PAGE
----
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Biden SOTU Lays Out Dems’ 2024 Strategy

Posted on Friday, February 10, 2023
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by Daniel Berman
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AMAC Exclusive – By Daniel Berman

Biden

Joe Biden’s 2023 State of the Union address was a blueprint for how the Democrats intend to approach the 2024 election, and the two years leading up to it. Republicans may take exception to specific lines or proposals, or Biden’s attempts to claim credit for successes he had little role in, but that is to fall into a wider trap.

Biden, in a scattered speech, sought to portray the chaotic first two years of his presidency as representing a clear agenda for government. In contrast, by eschewing large themes in favor of a laundry list of proposals, he sought to frame Republican opposition to those proposals as reactionary, implying that the GOP lacked any viable alternative.

The purpose of this was to allow Biden to argue that the choice moving forward is between the Democrats, with a clear agenda for government with which some might disagree, and a GOP whose only plan is to disrupt this agenda. This approach, which Biden and Democrats believe served them well in 2022, is clearly their plan for 2024. Their argument will be that there is only one possible agenda – Joe Biden’s – and that the choice is between those who will implement it and those who will not.

By the standards of history, Joe Biden’s State of the Union was far from great rhetoric. It was long, 74 minutes. While no doubt intended as a call to action, it lacked energy and evocative phrases, and did not even attempt to be inspirational in the style of Barack Obama. It was a series of power-point slides in verbal form.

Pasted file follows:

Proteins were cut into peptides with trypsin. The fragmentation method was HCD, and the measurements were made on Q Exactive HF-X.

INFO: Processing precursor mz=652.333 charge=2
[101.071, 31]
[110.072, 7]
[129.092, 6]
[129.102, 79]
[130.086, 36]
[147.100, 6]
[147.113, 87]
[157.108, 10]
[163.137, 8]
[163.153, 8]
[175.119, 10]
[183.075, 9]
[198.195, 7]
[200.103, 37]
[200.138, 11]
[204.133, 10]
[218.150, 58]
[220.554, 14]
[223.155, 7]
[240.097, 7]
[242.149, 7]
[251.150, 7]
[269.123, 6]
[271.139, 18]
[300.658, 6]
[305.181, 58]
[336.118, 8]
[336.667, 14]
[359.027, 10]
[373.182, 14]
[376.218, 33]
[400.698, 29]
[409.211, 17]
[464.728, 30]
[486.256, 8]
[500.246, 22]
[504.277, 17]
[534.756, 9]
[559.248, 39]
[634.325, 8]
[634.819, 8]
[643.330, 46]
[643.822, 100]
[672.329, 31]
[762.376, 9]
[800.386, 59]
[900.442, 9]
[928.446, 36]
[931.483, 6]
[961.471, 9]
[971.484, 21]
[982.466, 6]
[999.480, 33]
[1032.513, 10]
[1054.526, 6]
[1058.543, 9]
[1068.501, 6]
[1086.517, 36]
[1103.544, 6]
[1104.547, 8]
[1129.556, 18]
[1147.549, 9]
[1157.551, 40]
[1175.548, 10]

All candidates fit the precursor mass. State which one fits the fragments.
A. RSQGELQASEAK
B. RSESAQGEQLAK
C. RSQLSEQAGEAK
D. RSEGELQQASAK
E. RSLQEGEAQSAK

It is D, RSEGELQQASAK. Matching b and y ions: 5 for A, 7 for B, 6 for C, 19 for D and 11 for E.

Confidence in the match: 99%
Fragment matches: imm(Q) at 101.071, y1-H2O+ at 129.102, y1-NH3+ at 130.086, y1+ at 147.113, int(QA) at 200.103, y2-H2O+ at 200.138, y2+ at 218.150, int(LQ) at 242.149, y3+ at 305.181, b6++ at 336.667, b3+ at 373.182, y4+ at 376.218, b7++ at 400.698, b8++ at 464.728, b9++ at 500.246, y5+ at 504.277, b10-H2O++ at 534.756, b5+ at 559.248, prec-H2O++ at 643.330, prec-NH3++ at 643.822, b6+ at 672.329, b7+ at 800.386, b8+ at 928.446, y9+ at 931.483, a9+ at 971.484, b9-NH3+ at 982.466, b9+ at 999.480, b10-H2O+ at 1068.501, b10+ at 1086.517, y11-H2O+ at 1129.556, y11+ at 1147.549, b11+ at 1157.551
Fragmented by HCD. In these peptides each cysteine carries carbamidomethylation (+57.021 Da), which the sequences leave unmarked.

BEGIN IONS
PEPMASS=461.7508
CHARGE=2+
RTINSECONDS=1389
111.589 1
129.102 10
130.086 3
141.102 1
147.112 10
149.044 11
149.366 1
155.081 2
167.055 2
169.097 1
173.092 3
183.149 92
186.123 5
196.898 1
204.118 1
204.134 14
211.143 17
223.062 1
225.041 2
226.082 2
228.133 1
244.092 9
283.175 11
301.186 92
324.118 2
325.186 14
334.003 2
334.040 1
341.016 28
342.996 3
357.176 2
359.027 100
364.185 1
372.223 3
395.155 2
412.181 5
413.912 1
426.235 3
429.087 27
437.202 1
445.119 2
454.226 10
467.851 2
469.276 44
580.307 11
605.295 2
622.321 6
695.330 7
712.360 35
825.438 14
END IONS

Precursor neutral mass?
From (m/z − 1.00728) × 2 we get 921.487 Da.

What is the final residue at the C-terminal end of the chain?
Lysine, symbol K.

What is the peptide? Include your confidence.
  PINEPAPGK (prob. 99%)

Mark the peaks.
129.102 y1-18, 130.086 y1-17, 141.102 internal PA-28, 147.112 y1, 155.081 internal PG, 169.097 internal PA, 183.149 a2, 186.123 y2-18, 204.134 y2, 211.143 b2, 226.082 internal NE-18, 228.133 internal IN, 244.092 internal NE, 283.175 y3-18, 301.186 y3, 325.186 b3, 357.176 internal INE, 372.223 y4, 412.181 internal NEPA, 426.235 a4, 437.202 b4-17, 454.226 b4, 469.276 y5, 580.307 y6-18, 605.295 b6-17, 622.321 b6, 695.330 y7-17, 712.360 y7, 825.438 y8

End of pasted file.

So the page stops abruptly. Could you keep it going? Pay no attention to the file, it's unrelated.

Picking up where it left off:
For a speech designed to troll its audience with forced applause lines, and to elicit heckling, it lacked the humor or drama of Donald Trump’s State of the Union addresses. Almost entirely eschewing foreign policy, with scarcely two minutes on China and less on Ukraine, with half of the latter section dedicated to Joe Biden refraining from attempting a pronunciation of the Ambassador’s name, it seemed far more the speech of a governor than an American president at times.

That said, it was also a highly strategic speech, from the structure and content to the length. Everything was designed to ensure coverage would be driven by transcripts rather than Biden’s delivery,  laser-focused on a political strategy. In the room, this mitigated Biden’s weaknesses, allowing him to move rapidly from topic to topic if one failed to elicit the correct response. The approach also helped ensure a rowdy room, as the speech was packed full of “applause lines” designed to torture the audience with the need to stand and applaud.